Author(s): Noah Kagan
Report Published: On Launch
How I lost 170 Million Dollars is exactly what QUAKE Books is all about – books which impact lives even when they are not written in flowing prose or captivating language, and are far from what I consider enjoyable.
Truth to be told whilst it may prove exceedingly useful, I don’t like Noah’s book. The first part of the title bears little resemblance to its content and is a marketing ploy, but ok authors have to reel you in somehow and so no hard feelings. I read the book because of who Noah is and what he has gone to achieve, so I wasn’t swung either way. Title gripes aside, my main issue with the book is its lack of readability, due to its copious amount of mistakes, missing words and stumbling sentence structure, which can get tedious after playing “guess the missing word” every other page (no joke).
That said, Noah needs to do an expanded revision of this work because what he has to say is intriguing, and let’s be honest only 29 other people in the world could tell you with any level of detail what Facebook was like in the early days. What he has gone onto achieve with AppSumo is also something that would be worth talking about in a second edition.
Why do I say talking? Well, the book is written as Noah would speak and that is, as I have mentioned, part of the problem. It lacks the conversational “eloquence” of #AskGaryVee and with a little more attention to detail in that respect, How I lost 170 Million Dollars would obtain more reader recommendations!
So why read it? Ok it isn’t pretty but if you do read Kagan’s book carefully and go beyond the words and into the message, you will get an insight into Mark Zuckerberg’s obsessional drive for perfection and why quality will always take care of quantity.
It also shows you how overcoming anger and bitterness and using both to navigate your own path will ultimately bring you retribution, in a way that doesn’t drag you down but build you up. Noah really personifies this throughout the book and you can see how his attitude of building the highest tower, rather than knocking the others down, is why he has gone on to succeed. It is an attitude we can all learn from, so if you, or anyone you know, feels that they have fallen on hard times professionally, go out and grab this book for a quick read!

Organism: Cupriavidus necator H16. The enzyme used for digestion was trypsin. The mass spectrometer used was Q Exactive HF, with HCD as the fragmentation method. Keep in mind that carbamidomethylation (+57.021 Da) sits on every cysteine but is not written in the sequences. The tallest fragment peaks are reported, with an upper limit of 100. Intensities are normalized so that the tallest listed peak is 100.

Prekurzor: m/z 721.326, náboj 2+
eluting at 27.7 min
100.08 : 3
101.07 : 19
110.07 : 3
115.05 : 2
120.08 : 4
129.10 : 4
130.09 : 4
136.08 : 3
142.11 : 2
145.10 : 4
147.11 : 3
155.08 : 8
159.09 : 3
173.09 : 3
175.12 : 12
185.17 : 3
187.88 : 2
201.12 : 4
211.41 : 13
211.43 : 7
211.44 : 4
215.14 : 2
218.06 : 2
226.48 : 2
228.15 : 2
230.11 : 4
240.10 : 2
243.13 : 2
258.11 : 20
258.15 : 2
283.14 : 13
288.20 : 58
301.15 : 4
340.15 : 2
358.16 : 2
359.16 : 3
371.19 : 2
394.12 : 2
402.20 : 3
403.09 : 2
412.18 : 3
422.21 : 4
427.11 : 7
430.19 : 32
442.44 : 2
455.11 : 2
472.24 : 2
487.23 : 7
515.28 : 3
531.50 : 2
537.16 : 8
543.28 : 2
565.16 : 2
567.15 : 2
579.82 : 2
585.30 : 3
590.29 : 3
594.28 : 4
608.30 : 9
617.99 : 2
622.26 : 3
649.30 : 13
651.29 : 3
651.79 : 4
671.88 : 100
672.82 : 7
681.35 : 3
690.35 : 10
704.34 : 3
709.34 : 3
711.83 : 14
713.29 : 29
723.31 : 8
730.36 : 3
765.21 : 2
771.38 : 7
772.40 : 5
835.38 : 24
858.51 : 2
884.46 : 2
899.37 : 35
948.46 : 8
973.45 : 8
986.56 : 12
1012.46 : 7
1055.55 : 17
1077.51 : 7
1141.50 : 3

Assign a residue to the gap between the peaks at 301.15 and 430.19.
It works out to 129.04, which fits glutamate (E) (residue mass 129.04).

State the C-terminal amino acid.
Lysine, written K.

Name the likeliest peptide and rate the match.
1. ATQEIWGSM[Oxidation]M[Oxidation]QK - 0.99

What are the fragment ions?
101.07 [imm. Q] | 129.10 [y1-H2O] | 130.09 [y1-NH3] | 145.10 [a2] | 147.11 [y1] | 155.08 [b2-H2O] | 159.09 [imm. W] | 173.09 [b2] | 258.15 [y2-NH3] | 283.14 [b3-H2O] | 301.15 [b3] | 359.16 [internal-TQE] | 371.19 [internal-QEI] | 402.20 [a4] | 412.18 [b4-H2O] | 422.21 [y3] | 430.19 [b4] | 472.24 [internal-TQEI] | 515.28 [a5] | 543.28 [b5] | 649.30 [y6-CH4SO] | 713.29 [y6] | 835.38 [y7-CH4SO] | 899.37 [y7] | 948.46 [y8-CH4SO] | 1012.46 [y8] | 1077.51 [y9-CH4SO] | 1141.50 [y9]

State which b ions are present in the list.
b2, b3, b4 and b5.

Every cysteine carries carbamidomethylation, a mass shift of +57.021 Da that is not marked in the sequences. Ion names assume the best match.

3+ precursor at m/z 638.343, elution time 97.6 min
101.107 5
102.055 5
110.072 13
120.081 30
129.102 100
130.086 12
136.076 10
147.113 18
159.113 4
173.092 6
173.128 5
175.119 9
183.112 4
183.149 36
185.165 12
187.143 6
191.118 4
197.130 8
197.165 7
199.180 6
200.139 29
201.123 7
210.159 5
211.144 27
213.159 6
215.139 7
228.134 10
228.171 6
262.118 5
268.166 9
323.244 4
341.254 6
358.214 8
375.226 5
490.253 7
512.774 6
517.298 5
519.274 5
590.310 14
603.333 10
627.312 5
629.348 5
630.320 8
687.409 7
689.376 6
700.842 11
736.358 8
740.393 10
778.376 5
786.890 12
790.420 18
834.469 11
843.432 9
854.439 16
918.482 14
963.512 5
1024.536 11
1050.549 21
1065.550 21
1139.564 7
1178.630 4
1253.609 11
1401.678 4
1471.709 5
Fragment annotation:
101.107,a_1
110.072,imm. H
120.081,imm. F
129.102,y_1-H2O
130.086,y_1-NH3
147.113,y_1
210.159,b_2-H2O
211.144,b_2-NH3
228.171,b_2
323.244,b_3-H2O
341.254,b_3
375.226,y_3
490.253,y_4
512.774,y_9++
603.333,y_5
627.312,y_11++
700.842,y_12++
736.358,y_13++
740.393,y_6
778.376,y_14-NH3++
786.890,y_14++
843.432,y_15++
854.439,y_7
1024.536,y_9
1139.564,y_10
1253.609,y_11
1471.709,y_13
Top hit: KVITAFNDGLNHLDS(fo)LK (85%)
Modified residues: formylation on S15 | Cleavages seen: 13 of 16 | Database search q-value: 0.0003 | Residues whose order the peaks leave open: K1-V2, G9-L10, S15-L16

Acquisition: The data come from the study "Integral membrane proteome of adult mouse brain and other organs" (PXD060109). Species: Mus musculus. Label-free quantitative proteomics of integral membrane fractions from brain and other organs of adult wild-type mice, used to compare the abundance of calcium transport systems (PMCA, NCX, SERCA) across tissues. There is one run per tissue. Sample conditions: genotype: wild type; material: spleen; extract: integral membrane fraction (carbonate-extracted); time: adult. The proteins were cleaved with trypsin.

“At big companies you get complacent, meet others who are like that, and end up learning the skills you need to work at big companies.”
“As I’ve matured, I’ve realized you have to decide your own self-worth versus letting others determine it.”
“Build great things and other people will be curious about the person [who] made those products.”
I really thought that this book wasn’t even going to register on the QUAKE Richter scale, which was a worrying at first because I am extremely careful when it comes to letting books in between my hands – for opportunity cost reasons alone!
But then just as the book was wrapping up and I was pondering, what on Earth I could write for this section, a ground shattering bookquake comes out of nowhere! That really was a first! It was a EUREKA quake moment! Months of searching for a solution to the problem of how to pay QUAKE Books HQ “rent” were potentially over! I had perhaps stumbled across a way to ensure that I no longer had to use the little spare cash left over on a PhD student salary to make this community successful. Nothing is certain, but sometimes all you need is that inkling, that first step of the arduous journey. And that is why I say How I lost 170 Million Dollars is what QUAKE Books is all about. Finding that one solution where you never would have looked!
At this stage, I am going to have to say “watch this space” and just hope my instincts are right enough to come back to this review and add to this section when something interesting happens…